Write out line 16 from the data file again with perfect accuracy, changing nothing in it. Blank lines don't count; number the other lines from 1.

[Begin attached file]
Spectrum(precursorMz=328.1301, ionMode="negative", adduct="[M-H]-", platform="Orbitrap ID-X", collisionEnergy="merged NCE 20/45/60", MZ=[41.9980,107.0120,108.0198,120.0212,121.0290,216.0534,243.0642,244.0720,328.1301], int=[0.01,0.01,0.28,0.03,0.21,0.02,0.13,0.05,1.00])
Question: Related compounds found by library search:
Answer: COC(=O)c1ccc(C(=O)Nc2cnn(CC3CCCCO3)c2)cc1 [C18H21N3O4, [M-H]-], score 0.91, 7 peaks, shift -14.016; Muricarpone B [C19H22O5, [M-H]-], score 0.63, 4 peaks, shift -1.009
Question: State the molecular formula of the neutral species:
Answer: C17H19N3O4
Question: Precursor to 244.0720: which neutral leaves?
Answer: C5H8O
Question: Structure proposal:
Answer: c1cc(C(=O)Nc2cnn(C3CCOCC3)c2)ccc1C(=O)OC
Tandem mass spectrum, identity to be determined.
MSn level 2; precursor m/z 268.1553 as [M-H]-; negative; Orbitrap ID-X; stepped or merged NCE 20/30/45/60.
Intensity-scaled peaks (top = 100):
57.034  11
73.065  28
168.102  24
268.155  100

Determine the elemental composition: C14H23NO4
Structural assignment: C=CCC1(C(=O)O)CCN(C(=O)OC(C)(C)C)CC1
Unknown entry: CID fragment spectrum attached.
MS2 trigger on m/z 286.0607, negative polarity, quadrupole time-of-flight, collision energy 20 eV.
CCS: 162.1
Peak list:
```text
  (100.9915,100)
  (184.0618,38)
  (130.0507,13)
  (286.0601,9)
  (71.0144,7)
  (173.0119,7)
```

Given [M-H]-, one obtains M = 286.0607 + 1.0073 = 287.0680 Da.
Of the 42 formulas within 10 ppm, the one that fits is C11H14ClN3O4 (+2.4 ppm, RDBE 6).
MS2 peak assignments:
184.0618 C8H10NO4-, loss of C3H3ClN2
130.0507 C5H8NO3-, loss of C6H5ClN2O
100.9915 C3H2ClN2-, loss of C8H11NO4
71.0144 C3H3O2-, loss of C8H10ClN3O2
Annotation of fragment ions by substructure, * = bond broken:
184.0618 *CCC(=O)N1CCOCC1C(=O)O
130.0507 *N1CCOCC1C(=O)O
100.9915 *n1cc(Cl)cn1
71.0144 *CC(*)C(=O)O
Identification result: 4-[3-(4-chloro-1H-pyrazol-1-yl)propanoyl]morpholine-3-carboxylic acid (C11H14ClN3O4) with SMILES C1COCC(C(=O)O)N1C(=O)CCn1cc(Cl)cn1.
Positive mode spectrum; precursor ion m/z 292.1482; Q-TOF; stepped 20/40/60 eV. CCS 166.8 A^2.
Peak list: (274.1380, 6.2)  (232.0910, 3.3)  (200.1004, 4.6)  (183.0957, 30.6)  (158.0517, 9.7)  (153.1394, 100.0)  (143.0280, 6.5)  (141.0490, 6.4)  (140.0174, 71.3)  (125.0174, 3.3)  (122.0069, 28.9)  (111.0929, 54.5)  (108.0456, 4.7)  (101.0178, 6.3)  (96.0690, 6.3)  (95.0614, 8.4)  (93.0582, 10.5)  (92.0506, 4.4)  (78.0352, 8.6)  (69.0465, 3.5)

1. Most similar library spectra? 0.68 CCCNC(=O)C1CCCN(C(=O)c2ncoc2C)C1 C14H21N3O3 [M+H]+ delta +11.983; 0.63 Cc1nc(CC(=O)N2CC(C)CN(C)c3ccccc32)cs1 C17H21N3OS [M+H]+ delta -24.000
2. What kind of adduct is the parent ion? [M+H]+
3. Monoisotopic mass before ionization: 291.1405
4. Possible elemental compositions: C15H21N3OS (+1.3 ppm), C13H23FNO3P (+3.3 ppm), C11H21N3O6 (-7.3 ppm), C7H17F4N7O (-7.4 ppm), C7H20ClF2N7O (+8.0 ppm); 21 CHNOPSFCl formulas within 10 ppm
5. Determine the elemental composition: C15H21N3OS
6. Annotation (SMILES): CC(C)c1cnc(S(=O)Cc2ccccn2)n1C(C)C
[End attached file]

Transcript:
268.155  100